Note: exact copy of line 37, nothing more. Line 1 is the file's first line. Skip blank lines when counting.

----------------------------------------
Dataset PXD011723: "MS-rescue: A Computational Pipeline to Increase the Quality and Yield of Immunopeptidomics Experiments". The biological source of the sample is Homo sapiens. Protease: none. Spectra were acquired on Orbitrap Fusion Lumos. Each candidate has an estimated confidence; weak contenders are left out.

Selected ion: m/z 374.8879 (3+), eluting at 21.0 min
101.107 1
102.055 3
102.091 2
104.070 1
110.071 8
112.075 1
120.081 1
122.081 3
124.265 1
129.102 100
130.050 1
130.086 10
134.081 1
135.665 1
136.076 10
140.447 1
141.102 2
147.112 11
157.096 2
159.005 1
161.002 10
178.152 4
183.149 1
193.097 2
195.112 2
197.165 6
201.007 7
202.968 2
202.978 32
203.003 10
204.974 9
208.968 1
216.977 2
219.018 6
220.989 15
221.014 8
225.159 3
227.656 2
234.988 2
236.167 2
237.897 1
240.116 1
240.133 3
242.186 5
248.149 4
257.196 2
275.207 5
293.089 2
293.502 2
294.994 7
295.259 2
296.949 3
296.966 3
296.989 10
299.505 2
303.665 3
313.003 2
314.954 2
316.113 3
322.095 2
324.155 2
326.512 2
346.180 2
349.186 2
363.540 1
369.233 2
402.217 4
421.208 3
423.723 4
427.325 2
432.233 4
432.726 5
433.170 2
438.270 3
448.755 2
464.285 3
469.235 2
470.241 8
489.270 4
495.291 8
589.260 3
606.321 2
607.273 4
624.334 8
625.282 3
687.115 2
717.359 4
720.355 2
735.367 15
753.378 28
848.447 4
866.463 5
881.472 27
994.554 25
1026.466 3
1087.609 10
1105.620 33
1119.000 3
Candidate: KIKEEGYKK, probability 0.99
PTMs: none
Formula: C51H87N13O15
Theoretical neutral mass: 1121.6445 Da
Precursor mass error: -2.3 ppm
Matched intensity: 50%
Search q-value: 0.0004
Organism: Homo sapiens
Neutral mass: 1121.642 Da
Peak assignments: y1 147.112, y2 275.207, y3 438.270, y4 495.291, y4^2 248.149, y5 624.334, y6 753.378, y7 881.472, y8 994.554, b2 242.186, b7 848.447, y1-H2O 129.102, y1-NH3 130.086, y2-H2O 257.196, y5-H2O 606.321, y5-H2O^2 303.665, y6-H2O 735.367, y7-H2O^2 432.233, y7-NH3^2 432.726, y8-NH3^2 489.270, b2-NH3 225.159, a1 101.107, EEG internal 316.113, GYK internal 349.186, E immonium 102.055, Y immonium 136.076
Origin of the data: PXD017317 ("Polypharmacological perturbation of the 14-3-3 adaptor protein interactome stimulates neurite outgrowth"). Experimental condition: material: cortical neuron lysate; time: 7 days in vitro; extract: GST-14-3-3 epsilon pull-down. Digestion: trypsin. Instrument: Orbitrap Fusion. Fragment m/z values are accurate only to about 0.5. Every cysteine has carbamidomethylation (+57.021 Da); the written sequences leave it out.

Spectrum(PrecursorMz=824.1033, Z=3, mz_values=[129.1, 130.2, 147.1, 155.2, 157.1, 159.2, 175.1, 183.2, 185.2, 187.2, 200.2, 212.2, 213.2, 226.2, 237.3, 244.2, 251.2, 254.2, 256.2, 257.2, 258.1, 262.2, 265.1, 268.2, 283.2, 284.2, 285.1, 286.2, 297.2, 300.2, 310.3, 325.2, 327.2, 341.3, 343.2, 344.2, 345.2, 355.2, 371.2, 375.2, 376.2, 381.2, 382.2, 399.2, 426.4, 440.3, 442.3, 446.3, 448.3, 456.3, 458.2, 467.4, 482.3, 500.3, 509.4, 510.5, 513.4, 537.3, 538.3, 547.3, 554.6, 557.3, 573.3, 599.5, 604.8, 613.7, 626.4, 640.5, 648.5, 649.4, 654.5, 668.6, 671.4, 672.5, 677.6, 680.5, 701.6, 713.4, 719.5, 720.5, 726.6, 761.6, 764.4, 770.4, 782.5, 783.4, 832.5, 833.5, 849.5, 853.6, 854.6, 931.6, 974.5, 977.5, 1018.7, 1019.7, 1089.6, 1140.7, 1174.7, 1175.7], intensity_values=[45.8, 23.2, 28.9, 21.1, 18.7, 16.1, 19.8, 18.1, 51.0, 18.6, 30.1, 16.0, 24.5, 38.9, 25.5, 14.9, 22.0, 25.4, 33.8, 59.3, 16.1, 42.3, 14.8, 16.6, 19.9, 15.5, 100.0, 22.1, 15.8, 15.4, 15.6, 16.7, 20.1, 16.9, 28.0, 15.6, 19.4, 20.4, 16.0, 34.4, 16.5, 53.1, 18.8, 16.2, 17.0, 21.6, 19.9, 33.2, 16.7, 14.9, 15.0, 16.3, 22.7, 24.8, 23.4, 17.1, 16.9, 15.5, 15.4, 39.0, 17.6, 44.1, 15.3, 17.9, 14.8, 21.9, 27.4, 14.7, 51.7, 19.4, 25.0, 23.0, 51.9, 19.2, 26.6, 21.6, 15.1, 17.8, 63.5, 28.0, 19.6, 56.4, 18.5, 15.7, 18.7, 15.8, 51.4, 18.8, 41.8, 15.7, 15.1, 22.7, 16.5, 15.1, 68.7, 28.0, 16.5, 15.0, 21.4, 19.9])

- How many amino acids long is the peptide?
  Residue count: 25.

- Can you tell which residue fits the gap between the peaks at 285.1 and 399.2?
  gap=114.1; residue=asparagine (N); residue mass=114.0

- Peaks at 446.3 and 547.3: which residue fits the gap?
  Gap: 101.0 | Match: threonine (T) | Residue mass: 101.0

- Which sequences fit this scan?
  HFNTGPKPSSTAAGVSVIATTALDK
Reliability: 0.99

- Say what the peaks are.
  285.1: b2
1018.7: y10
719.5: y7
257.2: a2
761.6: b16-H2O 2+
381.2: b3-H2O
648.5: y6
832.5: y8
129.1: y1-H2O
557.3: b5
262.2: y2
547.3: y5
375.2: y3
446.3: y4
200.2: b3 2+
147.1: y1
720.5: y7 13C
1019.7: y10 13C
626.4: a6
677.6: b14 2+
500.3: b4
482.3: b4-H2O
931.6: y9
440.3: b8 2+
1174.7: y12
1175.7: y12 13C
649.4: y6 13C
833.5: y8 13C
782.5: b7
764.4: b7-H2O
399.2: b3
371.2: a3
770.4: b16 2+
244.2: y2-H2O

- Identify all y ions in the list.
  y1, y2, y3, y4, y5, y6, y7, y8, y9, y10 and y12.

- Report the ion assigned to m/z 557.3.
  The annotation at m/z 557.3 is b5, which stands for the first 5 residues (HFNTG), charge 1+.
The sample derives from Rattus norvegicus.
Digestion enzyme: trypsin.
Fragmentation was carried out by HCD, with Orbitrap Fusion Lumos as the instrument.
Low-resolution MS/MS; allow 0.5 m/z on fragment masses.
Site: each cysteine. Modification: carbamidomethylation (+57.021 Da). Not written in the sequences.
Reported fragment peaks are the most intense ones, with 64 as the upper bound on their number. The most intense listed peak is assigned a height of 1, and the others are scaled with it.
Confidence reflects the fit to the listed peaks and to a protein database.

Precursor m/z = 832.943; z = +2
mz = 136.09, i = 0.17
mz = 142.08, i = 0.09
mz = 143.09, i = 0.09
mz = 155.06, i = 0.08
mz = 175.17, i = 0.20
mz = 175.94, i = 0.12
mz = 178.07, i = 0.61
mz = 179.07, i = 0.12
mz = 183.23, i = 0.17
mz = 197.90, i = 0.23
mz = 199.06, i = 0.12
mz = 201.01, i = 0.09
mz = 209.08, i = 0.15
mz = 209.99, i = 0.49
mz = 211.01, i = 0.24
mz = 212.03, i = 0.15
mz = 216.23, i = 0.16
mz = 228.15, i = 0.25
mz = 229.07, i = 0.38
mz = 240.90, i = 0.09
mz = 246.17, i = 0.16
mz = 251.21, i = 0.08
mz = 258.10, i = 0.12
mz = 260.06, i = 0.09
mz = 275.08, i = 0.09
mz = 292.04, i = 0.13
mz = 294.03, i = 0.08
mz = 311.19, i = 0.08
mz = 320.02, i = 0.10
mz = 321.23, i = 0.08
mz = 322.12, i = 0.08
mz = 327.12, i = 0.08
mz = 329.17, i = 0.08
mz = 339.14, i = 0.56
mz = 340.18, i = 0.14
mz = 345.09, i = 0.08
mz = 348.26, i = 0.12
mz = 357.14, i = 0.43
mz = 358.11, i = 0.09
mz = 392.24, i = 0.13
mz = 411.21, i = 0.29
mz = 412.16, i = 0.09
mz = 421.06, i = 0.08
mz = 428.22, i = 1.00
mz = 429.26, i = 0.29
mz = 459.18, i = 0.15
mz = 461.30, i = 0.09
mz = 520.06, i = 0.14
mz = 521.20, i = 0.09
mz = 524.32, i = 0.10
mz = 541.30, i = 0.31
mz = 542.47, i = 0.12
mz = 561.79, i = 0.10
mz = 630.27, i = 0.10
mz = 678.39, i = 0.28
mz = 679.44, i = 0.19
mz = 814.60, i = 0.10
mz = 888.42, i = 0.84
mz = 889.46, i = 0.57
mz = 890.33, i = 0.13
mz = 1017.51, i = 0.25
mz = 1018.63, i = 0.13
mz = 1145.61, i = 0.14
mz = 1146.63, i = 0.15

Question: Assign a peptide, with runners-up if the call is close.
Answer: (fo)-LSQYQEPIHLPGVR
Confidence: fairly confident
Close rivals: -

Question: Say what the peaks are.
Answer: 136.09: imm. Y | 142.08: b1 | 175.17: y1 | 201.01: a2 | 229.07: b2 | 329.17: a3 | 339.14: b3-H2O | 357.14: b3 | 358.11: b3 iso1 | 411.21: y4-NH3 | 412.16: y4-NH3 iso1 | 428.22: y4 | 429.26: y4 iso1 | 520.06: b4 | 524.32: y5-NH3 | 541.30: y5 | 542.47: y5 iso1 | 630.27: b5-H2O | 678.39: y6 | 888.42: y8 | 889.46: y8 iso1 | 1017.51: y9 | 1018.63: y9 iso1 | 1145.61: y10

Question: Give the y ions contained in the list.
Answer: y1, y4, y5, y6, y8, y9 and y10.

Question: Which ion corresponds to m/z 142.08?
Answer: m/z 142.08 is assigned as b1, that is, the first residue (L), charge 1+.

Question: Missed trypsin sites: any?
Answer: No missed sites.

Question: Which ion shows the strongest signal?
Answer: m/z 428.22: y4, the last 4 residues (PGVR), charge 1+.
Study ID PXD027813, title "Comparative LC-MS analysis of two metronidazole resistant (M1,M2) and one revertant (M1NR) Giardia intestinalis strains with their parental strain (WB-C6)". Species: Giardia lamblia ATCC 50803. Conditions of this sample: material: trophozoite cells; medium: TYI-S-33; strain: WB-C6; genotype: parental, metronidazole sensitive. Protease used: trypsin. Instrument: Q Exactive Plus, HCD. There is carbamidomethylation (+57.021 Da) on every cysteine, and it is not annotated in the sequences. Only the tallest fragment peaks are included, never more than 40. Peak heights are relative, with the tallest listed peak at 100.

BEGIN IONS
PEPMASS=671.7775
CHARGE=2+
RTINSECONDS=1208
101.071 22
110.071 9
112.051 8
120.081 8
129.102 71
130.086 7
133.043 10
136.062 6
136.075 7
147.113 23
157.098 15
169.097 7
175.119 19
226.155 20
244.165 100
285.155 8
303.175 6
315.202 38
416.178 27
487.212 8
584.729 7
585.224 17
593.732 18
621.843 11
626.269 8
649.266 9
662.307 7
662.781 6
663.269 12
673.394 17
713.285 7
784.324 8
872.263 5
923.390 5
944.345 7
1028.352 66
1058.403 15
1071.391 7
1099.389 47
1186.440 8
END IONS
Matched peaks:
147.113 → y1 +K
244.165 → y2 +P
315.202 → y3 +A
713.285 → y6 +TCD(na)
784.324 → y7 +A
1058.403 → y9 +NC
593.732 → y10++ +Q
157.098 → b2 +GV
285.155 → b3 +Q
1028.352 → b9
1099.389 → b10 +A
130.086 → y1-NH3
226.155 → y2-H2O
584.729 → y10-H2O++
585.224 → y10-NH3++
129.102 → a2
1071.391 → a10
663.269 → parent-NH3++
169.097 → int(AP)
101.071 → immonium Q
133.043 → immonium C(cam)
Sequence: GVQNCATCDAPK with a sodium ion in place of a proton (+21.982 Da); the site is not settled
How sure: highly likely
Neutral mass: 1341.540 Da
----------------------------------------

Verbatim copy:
220.989 15